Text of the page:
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Trump Administration Uses Cannabis Careers to Block Immigrants from U.S. Citizenship

Trump Uses Cannabis Jobs to Deny Workers Citizenship
Photo by Gage Skidmore


Trump Administration Uses Cannabis Careers to Block Immigrants from U.S. Citizenship

Like he even needed another excuse.

While the cannabis community is convinced that the Trump administration is pro-pot — you know, because the president said that one time almost a year ago that he would “probably” sign a marijuana legalization bill if one ever crossed his desk — some shady dealings are going down in legal marijuana states that might suggest otherwise.

Specifically, it appears that U.S. immigration officials are blocking citizenship applications for people currently working in the cannabis industry. Mr. Build-A-Wall and his cronies have apparently decided that, regardless of whether the marijuana market is legal in places like Colorado, immigrant workers opting for a job in this growing business sector should be disqualified from becoming legitimate members of the Melting Pot.

The American Dream, Denied

At least two people have been denied citizenship under these circumstances, according to a report from Colorado Public Radio.

One of them, a Denver man named Oswaldo Barrientos who lived in the U.S. since he was an infant, was recently denied citizenship because he collects a paycheck from a cannabis growing facility. It was a shock, the 30-year-old said, considering that he has been in the country basically all of his life: he graduated from an American high school, doesn’t have a criminal record and even pays his taxes – something our president has bragged about evading in the past.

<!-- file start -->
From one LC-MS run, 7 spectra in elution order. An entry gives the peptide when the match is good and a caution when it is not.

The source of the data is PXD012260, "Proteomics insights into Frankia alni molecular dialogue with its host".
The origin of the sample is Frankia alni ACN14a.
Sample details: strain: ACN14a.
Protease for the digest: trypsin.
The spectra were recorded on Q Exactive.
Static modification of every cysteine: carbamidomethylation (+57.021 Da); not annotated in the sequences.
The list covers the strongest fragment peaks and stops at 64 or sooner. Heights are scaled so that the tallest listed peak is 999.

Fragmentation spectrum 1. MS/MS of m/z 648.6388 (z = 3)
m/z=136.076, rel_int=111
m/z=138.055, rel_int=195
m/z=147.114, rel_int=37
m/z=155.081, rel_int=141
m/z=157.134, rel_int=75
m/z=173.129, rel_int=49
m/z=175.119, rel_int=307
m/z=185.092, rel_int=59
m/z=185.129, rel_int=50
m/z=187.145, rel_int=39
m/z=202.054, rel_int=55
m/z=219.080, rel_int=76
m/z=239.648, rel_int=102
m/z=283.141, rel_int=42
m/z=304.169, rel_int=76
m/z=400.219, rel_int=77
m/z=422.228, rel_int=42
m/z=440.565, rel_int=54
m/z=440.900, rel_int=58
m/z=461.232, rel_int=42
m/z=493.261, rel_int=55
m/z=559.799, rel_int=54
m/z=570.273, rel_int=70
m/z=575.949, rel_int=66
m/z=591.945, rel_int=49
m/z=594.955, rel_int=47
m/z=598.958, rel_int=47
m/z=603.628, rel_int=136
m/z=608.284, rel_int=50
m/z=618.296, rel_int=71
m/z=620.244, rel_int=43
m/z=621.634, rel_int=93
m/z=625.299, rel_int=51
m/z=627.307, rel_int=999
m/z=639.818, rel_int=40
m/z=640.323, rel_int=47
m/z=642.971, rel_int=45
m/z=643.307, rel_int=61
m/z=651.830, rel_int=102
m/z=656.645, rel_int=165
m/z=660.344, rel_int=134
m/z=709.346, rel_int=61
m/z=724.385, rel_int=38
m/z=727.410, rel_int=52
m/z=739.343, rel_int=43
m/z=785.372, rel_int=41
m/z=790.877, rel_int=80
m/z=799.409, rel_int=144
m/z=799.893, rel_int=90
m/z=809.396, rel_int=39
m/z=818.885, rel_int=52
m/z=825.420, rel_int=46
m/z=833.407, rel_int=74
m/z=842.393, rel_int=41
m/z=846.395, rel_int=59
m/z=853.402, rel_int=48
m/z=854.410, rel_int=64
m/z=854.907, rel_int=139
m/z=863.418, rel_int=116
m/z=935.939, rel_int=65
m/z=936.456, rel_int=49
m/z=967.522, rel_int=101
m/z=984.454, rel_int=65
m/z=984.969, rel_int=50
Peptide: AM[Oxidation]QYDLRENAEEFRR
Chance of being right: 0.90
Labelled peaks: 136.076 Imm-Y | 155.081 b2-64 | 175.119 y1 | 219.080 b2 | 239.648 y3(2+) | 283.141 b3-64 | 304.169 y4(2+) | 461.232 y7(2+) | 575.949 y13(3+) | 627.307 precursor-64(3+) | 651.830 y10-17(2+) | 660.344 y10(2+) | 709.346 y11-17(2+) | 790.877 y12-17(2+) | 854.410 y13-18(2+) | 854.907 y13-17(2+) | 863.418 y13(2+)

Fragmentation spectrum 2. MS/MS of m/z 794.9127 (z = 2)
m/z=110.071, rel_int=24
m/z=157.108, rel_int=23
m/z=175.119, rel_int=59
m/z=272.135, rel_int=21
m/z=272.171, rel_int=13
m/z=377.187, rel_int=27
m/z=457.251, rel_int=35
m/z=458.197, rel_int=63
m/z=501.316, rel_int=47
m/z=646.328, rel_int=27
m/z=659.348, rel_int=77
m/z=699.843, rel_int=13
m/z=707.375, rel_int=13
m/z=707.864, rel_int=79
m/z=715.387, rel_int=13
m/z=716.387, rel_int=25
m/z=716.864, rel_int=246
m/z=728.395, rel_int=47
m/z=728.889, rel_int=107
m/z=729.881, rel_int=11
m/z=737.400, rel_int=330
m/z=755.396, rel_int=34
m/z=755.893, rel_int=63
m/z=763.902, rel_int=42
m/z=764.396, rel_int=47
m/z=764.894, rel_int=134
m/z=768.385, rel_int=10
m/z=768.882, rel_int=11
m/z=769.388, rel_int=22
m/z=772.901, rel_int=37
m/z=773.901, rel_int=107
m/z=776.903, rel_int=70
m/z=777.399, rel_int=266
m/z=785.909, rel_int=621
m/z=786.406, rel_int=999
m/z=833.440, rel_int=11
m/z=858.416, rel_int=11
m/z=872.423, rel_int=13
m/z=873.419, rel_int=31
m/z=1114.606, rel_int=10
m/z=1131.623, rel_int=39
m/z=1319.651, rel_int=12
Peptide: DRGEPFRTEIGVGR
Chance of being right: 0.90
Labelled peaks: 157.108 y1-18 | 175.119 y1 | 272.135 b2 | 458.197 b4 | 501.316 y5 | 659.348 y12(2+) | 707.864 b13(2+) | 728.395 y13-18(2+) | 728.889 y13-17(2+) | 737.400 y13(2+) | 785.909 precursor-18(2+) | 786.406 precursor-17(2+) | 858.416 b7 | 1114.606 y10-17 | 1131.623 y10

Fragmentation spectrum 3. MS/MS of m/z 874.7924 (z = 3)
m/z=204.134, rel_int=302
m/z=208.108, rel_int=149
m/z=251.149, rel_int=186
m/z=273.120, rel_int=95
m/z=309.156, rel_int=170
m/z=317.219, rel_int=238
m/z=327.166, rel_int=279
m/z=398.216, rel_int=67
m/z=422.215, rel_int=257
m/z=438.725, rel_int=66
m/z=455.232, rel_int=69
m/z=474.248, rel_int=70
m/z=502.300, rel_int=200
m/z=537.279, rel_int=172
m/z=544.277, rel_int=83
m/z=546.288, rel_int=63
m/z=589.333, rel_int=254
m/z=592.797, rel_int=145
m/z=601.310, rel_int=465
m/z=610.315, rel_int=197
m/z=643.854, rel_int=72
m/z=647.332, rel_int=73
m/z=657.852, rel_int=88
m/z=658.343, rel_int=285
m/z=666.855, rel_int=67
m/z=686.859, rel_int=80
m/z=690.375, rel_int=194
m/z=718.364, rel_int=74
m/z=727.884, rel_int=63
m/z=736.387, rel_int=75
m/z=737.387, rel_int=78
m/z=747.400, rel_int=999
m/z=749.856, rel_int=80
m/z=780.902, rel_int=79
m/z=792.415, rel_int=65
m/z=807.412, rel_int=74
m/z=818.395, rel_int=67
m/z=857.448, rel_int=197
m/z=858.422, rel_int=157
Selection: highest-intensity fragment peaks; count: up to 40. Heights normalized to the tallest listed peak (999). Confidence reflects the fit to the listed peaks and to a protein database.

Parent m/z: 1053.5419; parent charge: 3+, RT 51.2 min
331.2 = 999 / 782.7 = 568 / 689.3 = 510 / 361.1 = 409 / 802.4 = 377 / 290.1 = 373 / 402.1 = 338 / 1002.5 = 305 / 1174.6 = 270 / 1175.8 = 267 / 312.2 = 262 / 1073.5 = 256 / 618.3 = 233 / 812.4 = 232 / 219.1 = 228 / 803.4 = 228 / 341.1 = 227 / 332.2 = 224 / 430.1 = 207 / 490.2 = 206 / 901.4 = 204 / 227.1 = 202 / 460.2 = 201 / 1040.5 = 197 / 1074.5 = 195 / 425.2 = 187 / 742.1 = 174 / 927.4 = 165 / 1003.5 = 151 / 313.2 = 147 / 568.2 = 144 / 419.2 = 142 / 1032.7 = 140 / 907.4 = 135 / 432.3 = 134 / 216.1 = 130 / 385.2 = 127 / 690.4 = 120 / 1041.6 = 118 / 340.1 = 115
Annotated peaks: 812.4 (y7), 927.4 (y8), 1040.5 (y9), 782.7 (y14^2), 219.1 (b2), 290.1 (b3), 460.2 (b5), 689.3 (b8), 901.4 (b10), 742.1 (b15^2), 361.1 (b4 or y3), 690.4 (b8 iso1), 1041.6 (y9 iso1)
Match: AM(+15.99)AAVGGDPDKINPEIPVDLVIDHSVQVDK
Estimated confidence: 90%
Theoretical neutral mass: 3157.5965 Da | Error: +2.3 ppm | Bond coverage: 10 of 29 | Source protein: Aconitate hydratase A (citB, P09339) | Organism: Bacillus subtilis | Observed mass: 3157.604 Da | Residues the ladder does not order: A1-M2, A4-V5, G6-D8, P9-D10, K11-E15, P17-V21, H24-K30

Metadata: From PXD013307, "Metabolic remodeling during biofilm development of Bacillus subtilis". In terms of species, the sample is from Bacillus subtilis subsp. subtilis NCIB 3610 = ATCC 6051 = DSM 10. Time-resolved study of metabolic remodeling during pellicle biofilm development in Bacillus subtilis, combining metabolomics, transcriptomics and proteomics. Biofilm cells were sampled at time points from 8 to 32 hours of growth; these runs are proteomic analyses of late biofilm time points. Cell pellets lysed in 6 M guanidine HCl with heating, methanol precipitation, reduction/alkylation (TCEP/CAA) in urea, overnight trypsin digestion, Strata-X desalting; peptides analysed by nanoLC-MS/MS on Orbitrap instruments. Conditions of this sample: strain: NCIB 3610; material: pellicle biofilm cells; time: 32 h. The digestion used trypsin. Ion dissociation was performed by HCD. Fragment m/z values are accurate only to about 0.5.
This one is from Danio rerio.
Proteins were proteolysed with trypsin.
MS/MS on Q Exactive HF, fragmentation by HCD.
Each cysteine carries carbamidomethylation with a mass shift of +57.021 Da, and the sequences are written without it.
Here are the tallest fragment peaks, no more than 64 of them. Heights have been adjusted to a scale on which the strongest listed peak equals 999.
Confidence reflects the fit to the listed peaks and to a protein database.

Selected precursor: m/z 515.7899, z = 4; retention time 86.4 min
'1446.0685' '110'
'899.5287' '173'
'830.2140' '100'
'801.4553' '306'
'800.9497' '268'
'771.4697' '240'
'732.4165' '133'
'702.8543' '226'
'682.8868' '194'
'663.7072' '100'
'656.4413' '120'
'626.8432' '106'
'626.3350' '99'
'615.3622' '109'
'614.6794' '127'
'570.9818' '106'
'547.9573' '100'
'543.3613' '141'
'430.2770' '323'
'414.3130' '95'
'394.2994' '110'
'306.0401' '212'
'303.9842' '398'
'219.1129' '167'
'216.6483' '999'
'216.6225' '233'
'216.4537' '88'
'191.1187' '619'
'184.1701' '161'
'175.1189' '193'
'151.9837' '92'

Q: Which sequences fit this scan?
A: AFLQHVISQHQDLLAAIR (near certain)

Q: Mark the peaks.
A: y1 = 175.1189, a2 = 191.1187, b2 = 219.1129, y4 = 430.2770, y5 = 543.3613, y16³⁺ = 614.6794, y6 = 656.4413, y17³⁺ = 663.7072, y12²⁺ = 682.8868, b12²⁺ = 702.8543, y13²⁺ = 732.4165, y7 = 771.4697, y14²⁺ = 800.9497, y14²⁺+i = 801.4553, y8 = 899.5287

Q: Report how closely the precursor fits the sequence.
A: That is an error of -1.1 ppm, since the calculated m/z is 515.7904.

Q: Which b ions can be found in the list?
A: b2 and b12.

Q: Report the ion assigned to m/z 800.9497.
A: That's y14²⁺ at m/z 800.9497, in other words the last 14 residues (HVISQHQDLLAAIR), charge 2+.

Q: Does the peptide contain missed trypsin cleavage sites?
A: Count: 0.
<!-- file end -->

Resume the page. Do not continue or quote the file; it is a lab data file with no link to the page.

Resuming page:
Yet Barrientos, who has been working on a green card since his early teens, says it was his five-year working history in the cannabis trade that jammed him up at the immigration office.

During his-in-person interview in November of last year, Barrientos recalled that instead of focusing on his lengthy background as a productive member of society, the agent honed in on his employment a state-licensed pot business. A couple of weeks later, he learned that his application had been denied.

“I was shocked, appalled, sad,” he told CPR. “It was a mixture of emotions. I had no idea I was going to be in this situation.”

No one would have.

Presidential Roadblocks

Ever since getting rid of Jeff Sessions as Attorney General, the Trump administration has been mostly quiet about marijuana. In fact, there have even been a couple of instances where it seemed the president was ready to offer his full support on the matter. During a conversation with Colorado Republican Cory Gardner, Trump allegedly admitted that Sessions’s marijuana views sounded “like something my grandpa said in the 1950s” and he even told the lawmaker that he “needs to be stopped.”

Sessions eventually resigned, and there really haven’t  been any more anti-marijuana spiels coming from Washington ever since.